Uyghurs Condemn ‘Weak’ Biden U.N. Speech for Failing to Mention China’s Genocide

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The East Turkistan Government in Exile, which represents the majority Turkic population of the China-occupied Asian region, condemned President Joe Biden on Wednesday for failing to refer to China’s genocide of their people as a genocide during his speech that day at the United Nations General Assembly.

Biden addressed the platform a day late and dedicated most of his speech to the eight-year-old war between Russia and Ukraine. Towards the end of his speech, he mentioned China’s genocide in East Turkistan – using the Communist Party’s name for the region, Xinjiang – but did not describe it as “genocide.”

“Human rights are the basis for all that we seek to achieve. And yet today, in 2022, fundamental freedoms are at risk in every part of our world,” Biden said, “from the violations of — in Xinjiang detailed in recent reports by the Office of U.N. — U.S. — reports detailing by the U.S. [U.N.] High Commissioner, to the horrible abuses against pro-democracy activists and ethnic minorities by the military regime in Burma, to the increased repression of women and girls by the Taliban in Afghanistan.”

Biden addressed U.S.-China policy elsewhere in his speech but not in relation to the Uyghur genocide.

The Chinese Communist Party has for decades oppressed the population of East Turkistan, once an independent republic currently administered by Beijing as the “Xinjiang Uyghur Autonomous Region.” Human rights activists and researchers, with the help of genocide survivors, have extensively documented a campaign under dictator Xi Jinping to imprison locals in concentration camps, mass sterilize entire villages, kill, enslave, and torture locals, and place every resident under high-tech surveillance. The Uyghur Tribunal, an independent organization made up of international legal experts, concluded that China was “beyond a reasonable doubt” guilty of genocide against the Uyghur, Kazakh, and Kyrgyz population of East Turkistan, in particular citing the scope of the forced sterilization campaign as evidence fitting the definition of the crime.

Both the administrations of President Donald Trump and Joe Biden have formally identified the abuses against indigenous populations in the region as genocide.

“President Biden’s speech at the U.N. General Assembly was weak,” the prime minister of the East Turkistan Government in Exile, Salih Hudayar, said in a statement on Wednesday. “He failed to effectively highlight and condemn China’s ongoing genocide against Uyghurs, Kazakhs, Kyrgyz, and other Turkic peoples in East Turkistan.”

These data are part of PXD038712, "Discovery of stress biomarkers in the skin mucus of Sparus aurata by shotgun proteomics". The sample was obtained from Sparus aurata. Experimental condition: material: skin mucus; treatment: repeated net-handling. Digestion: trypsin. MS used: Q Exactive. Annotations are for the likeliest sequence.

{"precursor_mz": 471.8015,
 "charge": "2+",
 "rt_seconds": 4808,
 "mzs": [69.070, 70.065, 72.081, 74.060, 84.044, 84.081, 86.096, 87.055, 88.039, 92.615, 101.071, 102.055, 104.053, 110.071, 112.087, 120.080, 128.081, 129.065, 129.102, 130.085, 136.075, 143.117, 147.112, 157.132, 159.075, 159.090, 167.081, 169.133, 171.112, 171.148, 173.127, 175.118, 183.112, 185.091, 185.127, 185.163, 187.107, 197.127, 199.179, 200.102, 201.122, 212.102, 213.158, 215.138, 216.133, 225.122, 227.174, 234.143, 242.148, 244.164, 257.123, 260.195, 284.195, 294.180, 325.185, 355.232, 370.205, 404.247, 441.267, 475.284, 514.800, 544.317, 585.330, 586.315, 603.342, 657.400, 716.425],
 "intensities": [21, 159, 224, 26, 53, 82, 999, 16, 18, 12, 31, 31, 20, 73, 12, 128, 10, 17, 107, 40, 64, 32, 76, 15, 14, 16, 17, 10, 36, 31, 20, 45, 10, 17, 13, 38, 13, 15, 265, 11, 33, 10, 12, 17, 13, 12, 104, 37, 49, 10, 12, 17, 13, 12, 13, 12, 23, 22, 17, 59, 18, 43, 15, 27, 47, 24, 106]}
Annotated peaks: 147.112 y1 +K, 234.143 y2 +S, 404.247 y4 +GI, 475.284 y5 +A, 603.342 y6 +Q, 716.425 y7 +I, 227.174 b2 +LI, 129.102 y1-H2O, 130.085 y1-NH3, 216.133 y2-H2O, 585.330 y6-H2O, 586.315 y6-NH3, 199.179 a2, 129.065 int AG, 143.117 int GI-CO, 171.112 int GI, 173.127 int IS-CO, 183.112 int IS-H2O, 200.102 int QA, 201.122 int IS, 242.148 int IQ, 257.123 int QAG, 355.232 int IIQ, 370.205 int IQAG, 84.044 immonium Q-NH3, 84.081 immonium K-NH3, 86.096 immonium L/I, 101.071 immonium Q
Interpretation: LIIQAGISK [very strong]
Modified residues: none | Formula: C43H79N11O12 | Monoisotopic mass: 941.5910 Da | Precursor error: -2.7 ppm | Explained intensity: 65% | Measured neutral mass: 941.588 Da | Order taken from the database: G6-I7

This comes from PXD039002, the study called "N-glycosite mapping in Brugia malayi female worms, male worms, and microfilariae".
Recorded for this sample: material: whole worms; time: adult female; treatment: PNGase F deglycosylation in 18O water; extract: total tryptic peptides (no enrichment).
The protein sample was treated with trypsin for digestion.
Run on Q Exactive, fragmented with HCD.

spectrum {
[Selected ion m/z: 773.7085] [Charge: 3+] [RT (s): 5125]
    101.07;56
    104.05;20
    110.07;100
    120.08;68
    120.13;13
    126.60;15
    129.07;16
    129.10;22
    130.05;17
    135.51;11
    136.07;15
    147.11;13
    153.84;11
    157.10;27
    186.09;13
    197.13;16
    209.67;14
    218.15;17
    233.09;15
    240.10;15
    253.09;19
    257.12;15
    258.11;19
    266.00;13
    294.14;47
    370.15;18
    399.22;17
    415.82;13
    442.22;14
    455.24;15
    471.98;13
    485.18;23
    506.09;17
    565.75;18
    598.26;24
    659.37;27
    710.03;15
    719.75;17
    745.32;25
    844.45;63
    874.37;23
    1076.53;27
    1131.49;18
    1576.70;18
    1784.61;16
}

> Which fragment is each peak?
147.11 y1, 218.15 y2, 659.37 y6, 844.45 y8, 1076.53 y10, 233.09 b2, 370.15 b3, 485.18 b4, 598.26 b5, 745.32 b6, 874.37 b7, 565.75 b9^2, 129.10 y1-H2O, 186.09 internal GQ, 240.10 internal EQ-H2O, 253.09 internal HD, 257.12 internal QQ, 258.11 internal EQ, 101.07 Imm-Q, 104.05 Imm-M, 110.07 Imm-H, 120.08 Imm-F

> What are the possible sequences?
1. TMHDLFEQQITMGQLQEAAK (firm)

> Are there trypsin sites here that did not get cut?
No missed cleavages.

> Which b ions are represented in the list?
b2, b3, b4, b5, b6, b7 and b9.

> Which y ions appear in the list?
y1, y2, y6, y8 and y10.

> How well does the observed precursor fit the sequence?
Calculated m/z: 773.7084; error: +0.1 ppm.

The president of the exiled government, Ghulam Yaghma described the greater exile community as “greatly disheartened” by Biden’s remarks and the lost opportunity his speech represented.

“The global East Turkistani diaspora is greatly disheartened by President Biden’s failure to adequately address the ongoing humanitarian crisis in East Turkistan at the U.N. General Assembly,” Yaghma said. “We call on ALL nations to cease downplaying China’s ongoing genocide against Uyghurs and other Turkic peoples in Occupied East Turkistan as mere ‘human rights violations.’”

While Biden’s Secretary of State Antony Blinken has described the Uyghur genocide as a “genocide” categorically, Biden has made bizarre comments during his presidency that indicated a lack of urgency in addressing the matter. During a CNN town hall last year, for example, Biden appeared to claim that Washington must respect “different norms” that were responsible for Xi’s brutality – and that to the extent that he mentions human rights abuses in conversation with Xi, Xi “gets” that Biden does not actually seek an end to the violence.

“The idea I’m not going to speak out against what he’s [Xi] doing in Hong Kong, what he’s doing with the Uyghurs in western mountains of China and Taiwan, trying to end the One China policy by making it forceful.” Biden said, “[h]e gets it.  Culturally, there are different norms that each country and they — their leaders — are expected to follow.”

The Uyghur genocide, despite being arguably the world’s most severe, ongoing human rights violation in the world, has not been a prominent issue at the United Nations, where China has spent years buying influence through predatory loans and positioning allies in top posts. The Chinese communist regime, which has yet to take the podium at the General Assembly, has invested in countering the reporting of facts about the genocide with state propaganda that the U.N. offers a platform to. On Thursday, the World Uyghur Congress, an organization that advocates for the Uyghur diaspora, highlighted a Chinese regime event at the U.N. Human Rights Council in Geneva, Switzerland, in which East Turkistan residents insisted that the region was peaceful and free. China is a member of the Human Rights Council.

The East Turkistan Government in Exile also expressed particular disgust with Turkish President Recep Tayyip Erdogan, the president of the most populous and prominent Turkic state in the world. Erdogan referred to abuses against Uyghurs in China as “genocide” in 2009, but has all but ceased discussing the topic after signing lucrative trade deals with Beijing.

“We strongly condemn Turkish President Erdogan’s damaging statement at the U.N. General Assembly,” Vice President Abdulahat Nur said in a statement. “East Turkistan is an Occupied Country; restoring East Turkistan’s rightful independence is the only way to ensure the existence, fundamental rights, and freedoms of Uyghurs and other Turkic peoples.”

Erdogan said in his remarks to the General Assembly that he was “sensitive to the protection of the fundamental rights and freedoms of Muslim Uyghur Turks, without harming China’s territorial integrity, understanding of one China and sovereignty rights.”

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